Instead, he began designing graphics, maps and visual presentations for oil corporations and other high-tech companies around the world. Then, in August 2006, he picked up another magazine that once again changed everything.

It was a copy of Popular Science, and its lead article was all about Second Life.

So, do you want to see the eclipse, Mars or the Big Bang first?"

Eric Hackathorn manages the National Oceanic and Atmospheric Administration's virtual-world program.
Tony Gallagher
Eric Hackathorn manages the National Oceanic and Atmospheric Administration's virtual-world program.


For a short history of nuclear power in Colorado, read the Latest Word blog at

Patio Plasma's question to me hangs in the digital air for a moment as we stand in the middle of Exploratorium Island, the Second Life wing of the Exploratorium science museum in San Francisco. I'm still coming to grips with the fact that Plasma, the avatar of Paul Doherty, an Exploratorium senior staff scientist, is an attractive woman.

Plasma senses my confusion. "You may notice that Patio is a female avatar," she, er, he says. "I am quite open about having a female avatar. It is, after all, SECOND Life."

The awkwardness somewhat dissipated, I choose Exploratorium's solar eclipse exhibit, just as a group of college students on a virtual school field trip might do. Soon we're riding light balls shooting out of a miniature sun, learning how long these light beams take to reach earth as we zoom across the green terrain. Then we teleport to a red, desolate wasteland — a simulated version of Mars.

"Here comes the meteor," says Plasma — as a gigantic rock throttles out of the sky and slams into the surface just in front of us, spewing fire and debris and leaving a gaping crater we explore at our leisure. Finally, we stop by Plasma's newest exhibit: the Big Bang. We sit on glowing spheres in the middle of an empty room and then, with the announcement, "The Singularity is preparing the creation of the universe," the walls fade away and we're rocketing through space as galaxies form like colorful fireworks in the first moments of time. "Wow," is all I can manage when the Universe tidily resets itself and we're transported back to the exhibit room.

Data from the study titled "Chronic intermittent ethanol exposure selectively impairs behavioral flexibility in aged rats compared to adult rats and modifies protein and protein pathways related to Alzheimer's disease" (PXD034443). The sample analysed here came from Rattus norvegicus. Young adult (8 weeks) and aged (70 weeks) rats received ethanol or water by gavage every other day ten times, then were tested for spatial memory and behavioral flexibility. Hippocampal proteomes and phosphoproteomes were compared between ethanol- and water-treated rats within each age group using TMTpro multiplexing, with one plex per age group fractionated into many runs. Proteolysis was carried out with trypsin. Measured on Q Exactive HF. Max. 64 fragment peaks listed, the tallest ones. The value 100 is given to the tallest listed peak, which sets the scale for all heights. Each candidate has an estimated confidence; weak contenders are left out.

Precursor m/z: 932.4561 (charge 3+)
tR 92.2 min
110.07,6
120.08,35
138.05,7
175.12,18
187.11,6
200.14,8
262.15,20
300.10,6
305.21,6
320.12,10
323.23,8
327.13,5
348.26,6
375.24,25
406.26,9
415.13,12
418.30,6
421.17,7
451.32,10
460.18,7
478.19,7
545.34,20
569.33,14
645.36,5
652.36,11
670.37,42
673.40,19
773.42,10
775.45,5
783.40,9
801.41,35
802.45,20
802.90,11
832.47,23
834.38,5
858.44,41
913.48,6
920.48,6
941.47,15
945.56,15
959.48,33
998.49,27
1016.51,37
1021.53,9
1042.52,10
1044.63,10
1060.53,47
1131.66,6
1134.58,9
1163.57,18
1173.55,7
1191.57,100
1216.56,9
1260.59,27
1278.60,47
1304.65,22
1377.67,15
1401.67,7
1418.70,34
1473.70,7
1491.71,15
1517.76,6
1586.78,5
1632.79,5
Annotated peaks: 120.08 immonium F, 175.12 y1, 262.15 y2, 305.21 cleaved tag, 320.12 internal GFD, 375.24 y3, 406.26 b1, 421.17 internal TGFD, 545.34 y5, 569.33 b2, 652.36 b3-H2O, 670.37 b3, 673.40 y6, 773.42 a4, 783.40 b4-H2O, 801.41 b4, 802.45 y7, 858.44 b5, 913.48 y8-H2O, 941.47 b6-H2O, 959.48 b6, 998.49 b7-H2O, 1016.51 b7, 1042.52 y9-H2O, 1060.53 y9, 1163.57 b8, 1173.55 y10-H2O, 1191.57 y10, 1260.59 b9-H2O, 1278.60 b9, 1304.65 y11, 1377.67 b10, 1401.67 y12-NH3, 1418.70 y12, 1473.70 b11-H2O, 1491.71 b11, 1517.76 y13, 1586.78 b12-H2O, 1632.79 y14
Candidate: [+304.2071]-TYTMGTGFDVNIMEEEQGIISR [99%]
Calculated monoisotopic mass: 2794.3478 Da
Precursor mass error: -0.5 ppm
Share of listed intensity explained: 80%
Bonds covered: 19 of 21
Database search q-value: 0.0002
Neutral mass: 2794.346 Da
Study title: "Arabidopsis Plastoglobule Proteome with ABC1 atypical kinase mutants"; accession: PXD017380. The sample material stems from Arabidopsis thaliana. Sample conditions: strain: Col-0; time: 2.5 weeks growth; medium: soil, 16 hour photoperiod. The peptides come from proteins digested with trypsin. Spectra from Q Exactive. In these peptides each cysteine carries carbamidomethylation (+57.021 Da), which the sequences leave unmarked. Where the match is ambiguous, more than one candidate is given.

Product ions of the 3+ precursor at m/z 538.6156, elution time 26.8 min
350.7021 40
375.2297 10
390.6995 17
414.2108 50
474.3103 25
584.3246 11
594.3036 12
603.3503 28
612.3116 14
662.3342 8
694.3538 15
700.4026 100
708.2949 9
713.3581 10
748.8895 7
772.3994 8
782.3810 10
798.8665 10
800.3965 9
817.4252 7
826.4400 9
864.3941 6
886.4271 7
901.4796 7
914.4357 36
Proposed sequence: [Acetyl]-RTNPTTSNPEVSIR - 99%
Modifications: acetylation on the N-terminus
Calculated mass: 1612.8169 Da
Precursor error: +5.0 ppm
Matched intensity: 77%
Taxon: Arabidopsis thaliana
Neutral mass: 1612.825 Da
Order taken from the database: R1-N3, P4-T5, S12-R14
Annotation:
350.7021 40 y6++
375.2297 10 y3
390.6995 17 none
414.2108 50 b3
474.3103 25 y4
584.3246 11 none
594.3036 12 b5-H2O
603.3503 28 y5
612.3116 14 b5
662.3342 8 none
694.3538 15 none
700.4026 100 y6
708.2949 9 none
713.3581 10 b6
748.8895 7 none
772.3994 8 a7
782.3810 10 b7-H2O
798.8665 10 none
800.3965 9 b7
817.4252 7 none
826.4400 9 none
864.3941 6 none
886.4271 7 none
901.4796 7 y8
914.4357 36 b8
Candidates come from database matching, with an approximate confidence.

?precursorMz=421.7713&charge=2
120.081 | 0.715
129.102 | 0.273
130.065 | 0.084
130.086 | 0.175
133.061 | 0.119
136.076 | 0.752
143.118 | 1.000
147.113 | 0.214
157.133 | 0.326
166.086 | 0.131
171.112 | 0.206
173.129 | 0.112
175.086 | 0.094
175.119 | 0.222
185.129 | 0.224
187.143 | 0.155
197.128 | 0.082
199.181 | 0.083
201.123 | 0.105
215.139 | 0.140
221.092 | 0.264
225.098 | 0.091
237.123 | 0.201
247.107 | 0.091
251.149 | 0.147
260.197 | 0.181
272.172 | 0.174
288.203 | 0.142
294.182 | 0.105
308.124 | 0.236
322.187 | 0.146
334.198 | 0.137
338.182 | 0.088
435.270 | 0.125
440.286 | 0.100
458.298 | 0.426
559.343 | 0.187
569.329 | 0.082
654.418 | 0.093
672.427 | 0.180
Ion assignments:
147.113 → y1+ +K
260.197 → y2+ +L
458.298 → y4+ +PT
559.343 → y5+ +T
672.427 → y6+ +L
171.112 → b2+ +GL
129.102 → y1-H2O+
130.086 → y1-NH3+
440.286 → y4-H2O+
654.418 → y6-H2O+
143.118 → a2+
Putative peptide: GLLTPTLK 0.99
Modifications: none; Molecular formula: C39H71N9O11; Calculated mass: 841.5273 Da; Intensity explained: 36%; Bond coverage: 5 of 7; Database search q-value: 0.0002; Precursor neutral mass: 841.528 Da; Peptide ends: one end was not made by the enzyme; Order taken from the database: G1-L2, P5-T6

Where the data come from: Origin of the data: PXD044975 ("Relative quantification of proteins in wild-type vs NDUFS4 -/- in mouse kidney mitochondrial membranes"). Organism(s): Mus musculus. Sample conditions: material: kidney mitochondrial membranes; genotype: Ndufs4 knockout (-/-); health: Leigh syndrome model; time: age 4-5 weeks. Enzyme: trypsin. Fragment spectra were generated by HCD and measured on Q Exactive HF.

"In Second Life, we can do things too big and too expensive and too dangerous to do in real life," says Plasma. The creation of the entire universe for the Big Bang exhibit, for example, only took Doherty and his museum colleagues three weeks.

Exploratorium Island is one of the most popular places in SciLands, attracting 1,600 to 2,400 unique visitors a month (that's nowhere near the 600,000 visitors the real Exploratorium gets, but Plasma says in-game attendance is constantly growing). It is also, along with the Science School, one of the oldest islands in the archipelago.

Doherty's work at the Exploratorium focuses on helping high-school physics teachers make classes more interesting. He was first introduced to Second Life in January 2006, when the Exploratorium built a Second Life amphitheater where people could get together to concurrently watch a live solar eclipse from the real world projected onto a virtual movie screen in the amphitheater.

"Here is what we discovered," he says. "On the Web, people would watch the eclipse for fifteen minutes, ten minutes, mostly at home, with few family members. It was a personal experience. In Second Life, people would come into the amphitheater, watch the eclipse and stay for an hour, watching the entire partial eclipse, the whole program. And what was happening was, there would be a fanatic from Finland having their avatar sit with a fanatic from Japan and having a conversation about what they were seeing. It took this personal experience of watching it by yourself and made it a social experience. I was blown away by that."

It was easy for Doherty to see the game's educational potential. Here, people from all over the world could come together to learn about, experiment with and talk about science exhibits and telecasts of real-world events whose creation and coordination cost a tiny fraction of what they would in real life — and whose staying power seemed to be much longer than an average class lecture or informational website. So he bought some virtual land — each 65,536 virtual square-meter island costs educational institutions and nonprofits $950, plus a $150-a-month maintenance fee, less than it would for private entities — and started re-creating museum exhibits. Soon he met like-minded avatars, including a shaggy-haired fellow named zazen Manbi who was building a place called the Science School, and they decided to join forces, creating a sub-continent in Second Life devoted to science and technology.

Now SciLands features contributions from roughly two dozen government agencies, universities and museums, many of which are recipients of some of the $6.5 million the National Science Foundation has provided for educational opportunities in Second Life and other virtual worlds. (Second Life is far from the only computer-based simulated environment; the recently released second edition of Blue Book: A Consumer Guide to Virtual Worlds lists more than 250 entries, from massively multi-player online role-playing games to social networks.) SciLands reps hold regular meetings where they plan future projects, decide whether to allow in new island applicants and even fend off takeovers. (The not for-profit New Media Consortium considered buying SciLands, but, Corbin says, "We figured we could hold our own.")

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